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It is found that A and B play a game 12 times.A wins 6 times,B wins 4 times and they draw twice.A and B take part in a series of 3 games.What is the probability that they will win alternatively.

Note by Tanishq Varshney
2 years, 9 months ago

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@Kyle Finch sir ,@Brian Charlesworth sir plz help...

Tanishq Varshney - 2 years, 9 months ago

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The wording of the question is a bit ambiguous. Are A and B playing just a series of 3 games, or are they playing a series of 3 matches composed of 12 games each?

If the former, then the possible sequences are ABA and BAB. Now given that A wins a game with probability 1/2, B wins a game with probability 1/3 and they draw with probability 1/6, the two sequences occur with respective probabilities (1/2)(1/3)(1/2) = 1/12 and (1/3)(1/2)(1/3) = 1/18, which add to a probability of 5/36 that they will alternate.

If they play 3 matches of 12 games each, then it gets more complicated. I would assume that winning a match entails winning 7 or more games, so there would be more sequences to analyze. I can try doing this if you think this is how the question is to be read, but at first glance I think the first interpretation is the mostly likely one.

Brian Charlesworth - 2 years, 9 months ago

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Sir, why can't we consider ADB , BDA , DAB , DBA , ABD , and BAD . The winning of matches is still alternate.

Abhijeet Verma - 2 years, 9 months ago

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@Abhijeet Verma You make a good point, but I think that the default for the term "alternating" is that we are looking for sequences that only involve outright wins without any draws. Your interpretation is valid, though, so it would also need to be clarified what is meant by "alternating" ,(or "alternatively"), before this question can be resolved.

Brian Charlesworth - 2 years, 9 months ago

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Answer should be 5/36 under the following assumptions : a) They play 3 games (not a series) b) Draws are not allowed ( in playing alternatively)

Rohit Shah - 2 years, 9 months ago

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For 36 games winning alternatively for the whole series may not be possible but suppose we have to consider them winning alternatively for short spells , like (ABAB) then starting from (BAB)...in this manner.

Abhijeet Verma - 2 years, 9 months ago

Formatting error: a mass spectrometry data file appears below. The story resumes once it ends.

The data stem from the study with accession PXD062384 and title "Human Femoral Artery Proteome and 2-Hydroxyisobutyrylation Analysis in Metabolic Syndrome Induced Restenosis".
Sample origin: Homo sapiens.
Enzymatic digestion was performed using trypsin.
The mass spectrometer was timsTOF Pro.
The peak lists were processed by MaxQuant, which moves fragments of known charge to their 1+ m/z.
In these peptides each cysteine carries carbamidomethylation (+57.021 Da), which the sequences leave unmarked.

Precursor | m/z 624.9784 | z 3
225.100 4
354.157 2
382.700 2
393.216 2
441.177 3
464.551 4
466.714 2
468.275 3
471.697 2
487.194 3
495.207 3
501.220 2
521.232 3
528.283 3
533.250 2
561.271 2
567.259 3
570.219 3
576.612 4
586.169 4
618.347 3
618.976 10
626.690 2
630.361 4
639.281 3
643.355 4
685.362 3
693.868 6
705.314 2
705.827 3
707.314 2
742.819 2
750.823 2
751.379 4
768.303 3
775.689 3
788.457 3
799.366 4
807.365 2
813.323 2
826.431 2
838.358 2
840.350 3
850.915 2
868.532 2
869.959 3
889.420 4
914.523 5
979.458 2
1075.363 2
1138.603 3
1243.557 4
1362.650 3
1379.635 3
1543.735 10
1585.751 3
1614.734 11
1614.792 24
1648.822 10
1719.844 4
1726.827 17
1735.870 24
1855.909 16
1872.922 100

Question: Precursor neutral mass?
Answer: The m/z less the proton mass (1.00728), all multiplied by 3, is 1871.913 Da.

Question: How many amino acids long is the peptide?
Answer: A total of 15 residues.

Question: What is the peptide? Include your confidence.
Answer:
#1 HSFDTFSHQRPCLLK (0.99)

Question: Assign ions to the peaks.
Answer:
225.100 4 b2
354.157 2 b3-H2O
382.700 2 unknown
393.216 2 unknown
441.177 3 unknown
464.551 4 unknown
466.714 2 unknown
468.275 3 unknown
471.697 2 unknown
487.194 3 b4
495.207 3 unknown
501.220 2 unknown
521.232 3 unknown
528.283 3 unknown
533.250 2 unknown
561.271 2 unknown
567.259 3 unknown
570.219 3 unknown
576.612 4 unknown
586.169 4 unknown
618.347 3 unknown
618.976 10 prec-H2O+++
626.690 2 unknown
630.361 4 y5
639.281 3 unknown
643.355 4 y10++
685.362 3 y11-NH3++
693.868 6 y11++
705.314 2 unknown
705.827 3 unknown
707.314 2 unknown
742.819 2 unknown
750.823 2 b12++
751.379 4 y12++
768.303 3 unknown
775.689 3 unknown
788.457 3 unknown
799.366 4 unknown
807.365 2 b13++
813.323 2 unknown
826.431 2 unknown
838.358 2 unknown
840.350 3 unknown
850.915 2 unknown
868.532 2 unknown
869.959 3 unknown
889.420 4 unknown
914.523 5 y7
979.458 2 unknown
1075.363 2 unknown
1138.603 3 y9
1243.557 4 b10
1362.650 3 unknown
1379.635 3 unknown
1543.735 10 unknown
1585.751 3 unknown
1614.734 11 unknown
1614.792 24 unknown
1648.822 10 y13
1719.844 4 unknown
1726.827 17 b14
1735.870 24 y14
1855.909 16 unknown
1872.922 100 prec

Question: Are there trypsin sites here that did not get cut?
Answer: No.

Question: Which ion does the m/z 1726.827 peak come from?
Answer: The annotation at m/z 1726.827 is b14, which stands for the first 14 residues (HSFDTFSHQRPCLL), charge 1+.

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damn this ques firstly its a bit confusing and secondly i dont have its answer, i believe now that only senior members can help, hope u share this note so that i cud get help...

Tanishq Varshney - 2 years, 9 months ago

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Also see this note and provide the necessary help. https://brilliant.org/discussions/thread/coprimes-confusion/?ref_id=671639

Abhijeet Verma - 2 years, 9 months ago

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For three times the question became a bit easy. I took into account the following possibilities- ABA , BAB , DAB , DBA , ADB , BDA , ABD , BAD (where A , B , D stand for A winning ,B winning, and match drawn.) The probability for ABA is \[1/2\times 1/3\times 1/2\] For BAB is \[1/3\times 1/2\times 1/3 \] For the rest six cases the probability is \[1/6\times 1/2\times 1/3\] Adding the eight cases, we get \[1/12+1/18+6\times 1/36=11/36\]

Abhijeet Verma - 2 years, 9 months ago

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Each game is played 12 times and they play 3 such games so makes it 36, i guess

Tanishq Varshney - 2 years, 9 months ago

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is it correct?

Abhijeet Verma - 2 years, 9 months ago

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dont know the answer, according to me it should be zero, as winning alternatively is not possible as in 36 games A wins 18 times,B wins 12 times and 6 draws.6 draws can occur in the beginning or at the end,and remaining 30 games A wins 18 of them.If A starts the win then B follows, this will continue upto 25 games and then only A can win. so my answer is zero...,what was ur approach

Tanishq Varshney - 2 years, 9 months ago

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Yeah, winning alternatively in the whole series doesn't seem to be possible.

Abhijeet Verma - 2 years, 9 months ago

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Sorry, actually I gave the answer thinking that they play only 3 times rather than 36 times. (Missed the word "series" )

Abhijeet Verma - 2 years, 9 months ago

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According to me the answer should be \[11\div 36\]

Abhijeet Verma - 2 years, 9 months ago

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can u explain in brief and post ur method

Tanishq Varshney - 2 years, 9 months ago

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